Why do doctors like branded med ed? Topics draw more than drug names

Share this article:

Pharma's support for continuing medical education has narrowed, due to budget cuts and intense scrutiny on commercial funding. However, so-called branded med ed programs, which are not subject to ACCME rules on independence, have remained a mainstay in many marketers' budgets.

Considering the decrease in pharmaceutical rep visits and doctor attendance at dinner programs, it's not surprising that pharmaceutical marketers would want to invest in these programs. And attendance, by one measure, is high.

A producer of medical meetings aimed at primary care doctors, Pri-Med says that, out of the roughly 55,000 PCPs attending its conferences, 70% (around 39,000) attend non-CME industry-led speaker programs while at its events. These speaker programs, which are clearly disclosed as such, allow manufacturers to have a say in content, unlike certified CME programs, and all of the content is overseen by the FDA.

In a Pri-Med survey of 2,211 PCPs across 15 branded speaker programs, 48% said the general disease area covered in the program was their main reason for attending. Of these, 53% of audience members were drawn to the topic of asthma/COPD but only 8% said it was because of the brand discussed. And about half were drawn to the topic of cardiovascular disease or diabetes, but only 12-15% due to any specific drug. Overall, only 14% said the primary attraction was hearing more about a specific product or therapy, with pain drugs cited most often (35%).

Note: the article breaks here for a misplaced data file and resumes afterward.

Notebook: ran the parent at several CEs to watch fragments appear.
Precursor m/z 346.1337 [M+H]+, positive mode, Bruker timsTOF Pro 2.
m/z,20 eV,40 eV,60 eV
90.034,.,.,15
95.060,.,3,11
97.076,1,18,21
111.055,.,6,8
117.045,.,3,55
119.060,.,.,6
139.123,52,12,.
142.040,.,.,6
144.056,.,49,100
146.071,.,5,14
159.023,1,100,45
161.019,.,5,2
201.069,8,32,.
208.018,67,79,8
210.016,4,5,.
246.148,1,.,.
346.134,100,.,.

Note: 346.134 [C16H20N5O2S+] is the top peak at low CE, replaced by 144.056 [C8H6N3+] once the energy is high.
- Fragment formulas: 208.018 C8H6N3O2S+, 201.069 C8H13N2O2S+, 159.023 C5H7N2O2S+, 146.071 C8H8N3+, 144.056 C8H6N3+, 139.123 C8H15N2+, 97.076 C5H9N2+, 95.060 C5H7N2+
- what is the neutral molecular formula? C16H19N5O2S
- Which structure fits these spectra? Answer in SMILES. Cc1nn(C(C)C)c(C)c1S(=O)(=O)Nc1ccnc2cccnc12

When it comes to these programs, “topics are the draw, not necessarily the drug name,” said Dara Warn, Pri-Med SVP. Learning about new therapies (49%), obtaining perspective on common topics (43%), learning from peers (16%) and the ability to ask questions (14%) were the aspects physicians found most valuable.

The data were gathered through written surveys handed out and completed by physicians as they were leaving branded programs at 12 meetings Pri-Med produced for the American College of Physician (ACP) in fall 2009.

While topics filled seats, speakers' clinical experience and relevance to their practice drove higher satisfaction rates. “If there's an expert speaker, it does mean something, even if you know it's a ‘sponsored talk,'” said one respondent. “The information is much more useful from a fellow physician and I don't feel as limited in the questions that I can ask,” said another.

Lastly, results indicate that these programs prompt action. After sitting through a branded med ed program, 80% said they will incorporate the information into decision-making, 72% will read and research what they heard, and 71% will consider prescribing the product more frequently.

“Scientifically rigorous studies…are best conveyed from one practicing physician to another physician,” said Warn. “That's the general trend on why people are focused on speaker programs. Physicians want to learn from [other] physicians in the same way they were trained in their practice."
Share this article:
close

Next Article in News

Email Newsletters

More in News

Astellas, DOJ settle for $7.3M

Astellas, DOJ settle for $7.3M

Astellas has settled a False Claims case with the Department of Justice over the 2010-2013 marketing of an antifungal medication. Astellas denies the allegations.

Boehringer drug lands US, EU orphan tag

Boehringer drug lands US, EU orphan tag

The experimental Breakthrough Therapy treatment is for acute myeloid leukemia.

Omnio app moves to smartphones

Omnio app moves to smartphones

Physicians Interactive is introducing the third wave of its Omnio app, making the tablet-only tool available for iPhones and Android phones.